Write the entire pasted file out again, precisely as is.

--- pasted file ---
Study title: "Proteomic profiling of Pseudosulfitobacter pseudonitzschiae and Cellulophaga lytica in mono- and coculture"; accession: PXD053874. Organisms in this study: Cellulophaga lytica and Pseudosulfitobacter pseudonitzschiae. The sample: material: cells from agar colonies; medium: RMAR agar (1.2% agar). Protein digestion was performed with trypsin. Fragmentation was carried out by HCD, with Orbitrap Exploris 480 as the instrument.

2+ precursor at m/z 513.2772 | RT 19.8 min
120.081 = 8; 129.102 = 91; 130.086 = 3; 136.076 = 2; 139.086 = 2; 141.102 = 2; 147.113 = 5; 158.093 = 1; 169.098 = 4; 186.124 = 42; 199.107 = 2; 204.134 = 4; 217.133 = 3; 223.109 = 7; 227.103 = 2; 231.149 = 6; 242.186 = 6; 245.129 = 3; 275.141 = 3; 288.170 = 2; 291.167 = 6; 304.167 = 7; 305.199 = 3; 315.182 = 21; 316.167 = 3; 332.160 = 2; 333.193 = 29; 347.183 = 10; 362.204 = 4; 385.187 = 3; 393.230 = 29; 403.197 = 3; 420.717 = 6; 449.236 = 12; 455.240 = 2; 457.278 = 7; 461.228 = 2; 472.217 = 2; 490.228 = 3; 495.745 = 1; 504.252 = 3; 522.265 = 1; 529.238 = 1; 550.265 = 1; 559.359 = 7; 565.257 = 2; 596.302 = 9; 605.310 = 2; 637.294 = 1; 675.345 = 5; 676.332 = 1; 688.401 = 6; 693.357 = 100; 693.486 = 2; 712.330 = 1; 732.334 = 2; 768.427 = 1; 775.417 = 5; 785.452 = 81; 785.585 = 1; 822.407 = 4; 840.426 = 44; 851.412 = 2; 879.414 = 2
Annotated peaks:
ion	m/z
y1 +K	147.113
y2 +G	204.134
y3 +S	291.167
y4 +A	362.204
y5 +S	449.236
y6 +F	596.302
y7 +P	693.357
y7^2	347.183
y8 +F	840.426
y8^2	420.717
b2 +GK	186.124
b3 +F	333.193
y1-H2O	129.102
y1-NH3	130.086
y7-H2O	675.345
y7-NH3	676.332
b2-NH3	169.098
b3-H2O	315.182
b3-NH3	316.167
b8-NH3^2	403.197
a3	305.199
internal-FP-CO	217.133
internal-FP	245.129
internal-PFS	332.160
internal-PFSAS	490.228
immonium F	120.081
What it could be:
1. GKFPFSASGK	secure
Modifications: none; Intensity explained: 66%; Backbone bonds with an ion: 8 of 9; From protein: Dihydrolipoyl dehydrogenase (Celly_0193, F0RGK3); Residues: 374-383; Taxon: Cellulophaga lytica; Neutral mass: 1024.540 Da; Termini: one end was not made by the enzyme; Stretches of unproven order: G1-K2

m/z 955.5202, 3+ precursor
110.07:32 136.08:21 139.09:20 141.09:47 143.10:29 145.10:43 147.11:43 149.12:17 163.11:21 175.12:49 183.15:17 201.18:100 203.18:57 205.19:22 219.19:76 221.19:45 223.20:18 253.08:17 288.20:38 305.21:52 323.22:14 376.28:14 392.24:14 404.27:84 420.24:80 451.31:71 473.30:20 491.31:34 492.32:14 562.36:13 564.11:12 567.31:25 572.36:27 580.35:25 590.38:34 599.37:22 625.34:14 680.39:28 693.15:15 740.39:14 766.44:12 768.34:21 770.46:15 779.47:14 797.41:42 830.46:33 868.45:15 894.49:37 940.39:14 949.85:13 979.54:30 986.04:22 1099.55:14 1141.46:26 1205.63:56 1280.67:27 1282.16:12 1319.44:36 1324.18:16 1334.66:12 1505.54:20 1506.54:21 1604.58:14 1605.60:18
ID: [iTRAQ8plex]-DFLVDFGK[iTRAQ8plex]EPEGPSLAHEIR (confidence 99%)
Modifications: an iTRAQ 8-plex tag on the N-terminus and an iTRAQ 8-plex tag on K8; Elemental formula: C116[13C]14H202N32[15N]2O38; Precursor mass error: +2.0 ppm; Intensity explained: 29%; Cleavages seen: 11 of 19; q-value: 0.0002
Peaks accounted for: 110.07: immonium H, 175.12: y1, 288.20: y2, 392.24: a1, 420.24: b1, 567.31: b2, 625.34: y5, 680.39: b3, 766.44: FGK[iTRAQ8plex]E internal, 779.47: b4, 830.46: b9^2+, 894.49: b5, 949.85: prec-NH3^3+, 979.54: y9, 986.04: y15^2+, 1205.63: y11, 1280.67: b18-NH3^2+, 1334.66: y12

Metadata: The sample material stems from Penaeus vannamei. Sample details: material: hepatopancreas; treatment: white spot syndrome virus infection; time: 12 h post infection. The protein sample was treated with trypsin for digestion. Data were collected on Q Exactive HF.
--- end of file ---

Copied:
Study title: "Proteomic profiling of Pseudosulfitobacter pseudonitzschiae and Cellulophaga lytica in mono- and coculture"; accession: PXD053874. Organisms in this study: Cellulophaga lytica and Pseudosulfitobacter pseudonitzschiae. The sample: material: cells from agar colonies; medium: RMAR agar (1.2% agar). Protein digestion was performed with trypsin. Fragmentation was carried out by HCD, with Orbitrap Exploris 480 as the instrument.

2+ precursor at m/z 513.2772 | RT 19.8 min
120.081 = 8; 129.102 = 91; 130.086 = 3; 136.076 = 2; 139.086 = 2; 141.102 = 2; 147.113 = 5; 158.093 = 1; 169.098 = 4; 186.124 = 42; 199.107 = 2; 204.134 = 4; 217.133 = 3; 223.109 = 7; 227.103 = 2; 231.149 = 6; 242.186 = 6; 245.129 = 3; 275.141 = 3; 288.170 = 2; 291.167 = 6; 304.167 = 7; 305.199 = 3; 315.182 = 21; 316.167 = 3; 332.160 = 2; 333.193 = 29; 347.183 = 10; 362.204 = 4; 385.187 = 3; 393.230 = 29; 403.197 = 3; 420.717 = 6; 449.236 = 12; 455.240 = 2; 457.278 = 7; 461.228 = 2; 472.217 = 2; 490.228 = 3; 495.745 = 1; 504.252 = 3; 522.265 = 1; 529.238 = 1; 550.265 = 1; 559.359 = 7; 565.257 = 2; 596.302 = 9; 605.310 = 2; 637.294 = 1; 675.345 = 5; 676.332 = 1; 688.401 = 6; 693.357 = 100; 693.486 = 2; 712.330 = 1; 732.334 = 2; 768.427 = 1; 775.417 = 5; 785.452 = 81; 785.585 = 1; 822.407 = 4; 840.426 = 44; 851.412 = 2; 879.414 = 2
Annotated peaks:
ion	m/z
y1 +K	147.113
y2 +G	204.134
y3 +S	291.167
y4 +A	362.204
y5 +S	449.236
y6 +F	596.302
y7 +P	693.357
y7^2	347.183
y8 +F	840.426
y8^2	420.717
b2 +GK	186.124
b3 +F	333.193
y1-H2O	129.102
y1-NH3	130.086
y7-H2O	675.345
y7-NH3	676.332
b2-NH3	169.098
b3-H2O	315.182
b3-NH3	316.167
b8-NH3^2	403.197
a3	305.199
internal-FP-CO	217.133
internal-FP	245.129
internal-PFS	332.160
internal-PFSAS	490.228
immonium F	120.081
What it could be:
1. GKFPFSASGK	secure
Modifications: none; Intensity explained: 66%; Backbone bonds with an ion: 8 of 9; From protein: Dihydrolipoyl dehydrogenase (Celly_0193, F0RGK3); Residues: 374-383; Taxon: Cellulophaga lytica; Neutral mass: 1024.540 Da; Termini: one end was not made by the enzyme; Stretches of unproven order: G1-K2

m/z 955.5202, 3+ precursor
110.07:32 136.08:21 139.09:20 141.09:47 143.10:29 145.10:43 147.11:43 149.12:17 163.11:21 175.12:49 183.15:17 201.18:100 203.18:57 205.19:22 219.19:76 221.19:45 223.20:18 253.08:17 288.20:38 305.21:52 323.22:14 376.28:14 392.24:14 404.27:84 420.24:80 451.31:71 473.30:20 491.31:34 492.32:14 562.36:13 564.11:12 567.31:25 572.36:27 580.35:25 590.38:34 599.37:22 625.34:14 680.39:28 693.15:15 740.39:14 766.44:12 768.34:21 770.46:15 779.47:14 797.41:42 830.46:33 868.45:15 894.49:37 940.39:14 949.85:13 979.54:30 986.04:22 1099.55:14 1141.46:26 1205.63:56 1280.67:27 1282.16:12 1319.44:36 1324.18:16 1334.66:12 1505.54:20 1506.54:21 1604.58:14 1605.60:18
ID: [iTRAQ8plex]-DFLVDFGK[iTRAQ8plex]EPEGPSLAHEIR (confidence 99%)
Modifications: an iTRAQ 8-plex tag on the N-terminus and an iTRAQ 8-plex tag on K8; Elemental formula: C116[13C]14H202N32[15N]2O38; Precursor mass error: +2.0 ppm; Intensity explained: 29%; Cleavages seen: 11 of 19; q-value: 0.0002
Peaks accounted for: 110.07: immonium H, 175.12: y1, 288.20: y2, 392.24: a1, 420.24: b1, 567.31: b2, 625.34: y5, 680.39: b3, 766.44: FGK[iTRAQ8plex]E internal, 779.47: b4, 830.46: b9^2+, 894.49: b5, 949.85: prec-NH3^3+, 979.54: y9, 986.04: y15^2+, 1205.63: y11, 1280.67: b18-NH3^2+, 1334.66: y12

Metadata: The sample material stems from Penaeus vannamei. Sample details: material: hepatopancreas; treatment: white spot syndrome virus infection; time: 12 h post infection. The protein sample was treated with trypsin for digestion. Data were collected on Q Exactive HF.